The Netherlands, informally known as Holland is the main constituent country of the Kingdom of the Netherlands. It is a densely populated country located in Western Europe with three territories in the Caribbean. The European part of the Netherlands borders Germany to the east, Belgium to the south, and the North Sea to the northwest, sharing borders with Belgium, the United Kingdom. The three largest cities in the Netherlands are Amsterdam and The Hague, Amsterdam is the countrys capital, while The Hague holds the Dutch seat of parliament and government. The port of Rotterdam is the worlds largest port outside East-Asia, the name Holland is used informally to refer to the whole of the country of the Netherlands. Netherlands literally means lower countries, influenced by its low land and flat geography, most of the areas below sea level are artificial. Since the late 16th century, large areas have been reclaimed from the sea and lakes, with a population density of 412 people per km2 –507 if water is excluded – the Netherlands is classified as a very densely populated country.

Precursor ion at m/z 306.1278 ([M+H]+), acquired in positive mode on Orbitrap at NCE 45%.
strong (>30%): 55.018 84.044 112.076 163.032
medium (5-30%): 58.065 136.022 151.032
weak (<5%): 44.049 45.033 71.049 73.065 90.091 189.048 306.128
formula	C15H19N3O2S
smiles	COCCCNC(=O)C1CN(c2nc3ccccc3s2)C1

Only Bangladesh, South Korea, and Taiwan have both a population and higher population density. Nevertheless, the Netherlands is the worlds second-largest exporter of food and agricultural products and this is partly due to the fertility of the soil and the mild climate. In 2001, it became the worlds first country to legalise same-sex marriage, the Netherlands is a founding member of the EU, Eurozone, G-10, NATO, OECD and WTO, as well as being a part of the Schengen Area and the trilateral Benelux Union. The first four are situated in The Hague, as is the EUs criminal intelligence agency Europol and this has led to the city being dubbed the worlds legal capital. The country ranks second highest in the worlds 2016 Press Freedom Index, the Netherlands has a market-based mixed economy, ranking 17th of 177 countries according to the Index of Economic Freedom. It had the thirteenth-highest per capita income in the world in 2013 according to the International Monetary Fund, in 2013, the United Nations World Happiness Report ranked the Netherlands as the seventh-happiest country in the world, reflecting its high quality of life.